Don’t Nuke the Climate
Statement to COP26 signed by 460 Non-Governmental Organizations in attendance:
We are especially worried about the nuclear power industries plans in Africa. Nuclear power is not an alternative anywhere, and especially not in Africa. Nuclear plants are enormously expensive, and the costs are exponentially increasing with the needed new security measures. They are slow, and want to take away funding from renewables. They can cause radioactive catastrophe earlier than the climate catastrophe comes. In African countries, there is also a high risk of accidents and radioactive leakages of waste; caused by failure in building and in maintenance, because of lacking capacity, technical knowledge, and of high corruption. Moreover, they can be targeted by terrorist actions, used by the military. They indebt a country for 30 years, and the costs emerging in case of an accident is enormous and not included in any budget.
We would like UNFCCC to prioritize the presence of the UN agencies of IRENA promoting renewables, rather than IAEA, which is lobbied by countries where the nuclear industry is based, misunderstanding its role and promoting unsafe nuclear technology instead of safeguarding the existing ones. Renewable technologies are flexible as decentralised, available at competitive decreasing prices, much cheaper than nuclear, and the climate funds must be used on the real solutions and not on unsafe, false solutions such as nuclear, geoengineering etc. In Africa, there is also abundant renewable resources and potential for local solutions with mini grids with solar and wind, improved efficient cookstoves using less firewood, household biogas for cooking, solar collectors, dryers, solar cookers etc. In Africa, there is much more sunshine to produce solar power, which might be difficult to imagine in the cloudy Britain in November.
One of the great honors of my life was getting to personally know John W. Gofman, MD, PhD, co-discoverer in 1941 of Uranium-232 and -233, the same isotopes that will power Kemmerer-1. In an interview late in his life, Gofman said:
Many people think nuclear power is so complicated it requires discussion at a high level of technicality. That’s pure nonsense. Because the issue is simple and straightforward. There are only two things about nuclear power that you need to know. One, why do you want nuclear power? So you can boil water. That’s all it does. It boils water. And any way of boiling water will give you steam to turn turbines. That’s the useful part.
The other thing to know is, it creates a mountain of radioactivity, and I mean a mountain: astronomical quantities of strontium-90 and cesium-137 and plutonium — toxic substances that will last — strontium-90 and cesium for 300 to 600 years, plutonium for 250,000 to 500,000 years — and still be deadly toxic. And the whole thing about nuclear power is this simple: can you or can’t you keep it all contained? If you can’t, then you’re creating a human disaster. You not only need to control it from the public, you also need to control it from the workers. Because the dose that federal regulations allow workers to get is sufficient to create a genetic hazard to the whole human species. You see, those workers are allowed to procreate, and if you damage their genes by radiation, and they intermarry with the rest of the population, for genetic purposes it’s just the same as if you irradiate the population directly.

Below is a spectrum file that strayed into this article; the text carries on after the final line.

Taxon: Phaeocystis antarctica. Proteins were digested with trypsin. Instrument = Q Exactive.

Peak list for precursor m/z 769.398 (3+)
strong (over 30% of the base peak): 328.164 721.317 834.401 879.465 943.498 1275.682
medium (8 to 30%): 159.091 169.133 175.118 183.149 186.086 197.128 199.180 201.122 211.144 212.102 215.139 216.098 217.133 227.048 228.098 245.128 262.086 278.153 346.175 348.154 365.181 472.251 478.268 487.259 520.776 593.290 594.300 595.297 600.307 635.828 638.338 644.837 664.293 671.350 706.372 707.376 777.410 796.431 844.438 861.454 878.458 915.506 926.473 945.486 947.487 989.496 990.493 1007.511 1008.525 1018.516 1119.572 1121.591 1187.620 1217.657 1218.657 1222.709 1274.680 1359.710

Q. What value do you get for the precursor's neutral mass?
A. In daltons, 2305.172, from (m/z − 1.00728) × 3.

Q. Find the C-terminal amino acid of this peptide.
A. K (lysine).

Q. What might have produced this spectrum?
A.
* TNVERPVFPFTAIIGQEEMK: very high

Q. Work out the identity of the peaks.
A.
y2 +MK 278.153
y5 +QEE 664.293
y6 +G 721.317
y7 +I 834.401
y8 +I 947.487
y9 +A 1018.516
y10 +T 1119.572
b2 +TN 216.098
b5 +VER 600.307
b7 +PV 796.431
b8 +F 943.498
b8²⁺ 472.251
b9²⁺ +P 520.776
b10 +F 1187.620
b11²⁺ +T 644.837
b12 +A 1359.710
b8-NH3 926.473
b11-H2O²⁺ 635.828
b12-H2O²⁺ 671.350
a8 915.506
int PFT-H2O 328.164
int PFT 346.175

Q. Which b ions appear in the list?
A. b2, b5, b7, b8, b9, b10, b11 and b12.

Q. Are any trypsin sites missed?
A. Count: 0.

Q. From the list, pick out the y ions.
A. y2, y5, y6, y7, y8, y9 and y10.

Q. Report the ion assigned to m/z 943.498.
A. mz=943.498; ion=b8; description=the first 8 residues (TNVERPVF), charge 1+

So I find nuclear power this simple: do you believe they’re going to do the miracle of containment that they predict? The answer is they’re not going to accomplish it. It’s outside the realm of human prospects.You don’t need to discuss each valve and each transportation cask and each burial site. The point is, if you lose a little bit of it — a terribly little bit of it — you’re going to contaminate the earth, and people are going to suffer for thousands of generations. You have two choices: either you believe that engineers are going to achieve a perfection that’s never been achieved, and you go ahead; or you believe with common sense that such a containment is never going to be achieved, and you give it up.
If people really understood how simple a problem it is — that they’ve got to accomplish a miracle — no puffs like Three Mile Island — can’t afford those puffs of radioactivity, or the squirts and the spills that they always tell you won’t harm the public — if people understood that, they’d say, “This is ridiculous. You don’t create this astronomical quantity of garbage and pray that somehow a miracle will happen to contain it. You just don’t do such stupid things!”
In Silicon Valley stupid is as stupid does.
Bates, Albert K., The Karma of Kerma: Nuclear Wastes and Natural Rights, Journal of Environmental Law and Litigation, Univ. of Oregon School of Law Vol 9, Page 3; February 1988.
Gofman, J.W., MD, Radiation and Human Health, Sierra Club Books 1981.
Onorato, Giada, Elia Di Schiavi, and Ferdinando Di Cunto. “Understanding the effects of deep space radiation on nervous system: the role of genetically tractable experimental models.” Frontiers in Physics (2020): 362.
Ratcliff, D.T., John W. Goffman, His Life, and research on the heath effects of exposure to ionizing radiation, Rat Haus Reality 2015.
The COVID-19 pandemic has destroyed lives, livelihoods, and economies. But it has not slowed down climate change, which presents an existential threat to all life, humans included. The warnings could not be stronger: temperatures and fires are breaking records, greenhouse gas levels keep climbing, sea level is rising, and natural disasters are upsizing.
As the world confronts the pandemic and emerges into recovery, there is growing recognition that the recovery must be a pathway to a new carbon economy, one that goes beyond zero emissions and runs the industrial carbon cycle backwards — taking CO2 from the atmosphere and ocean, turning it into coal and oil, and burying it in the ground. The triple bottom line of this new economy is antifragility, regeneration, and resilience.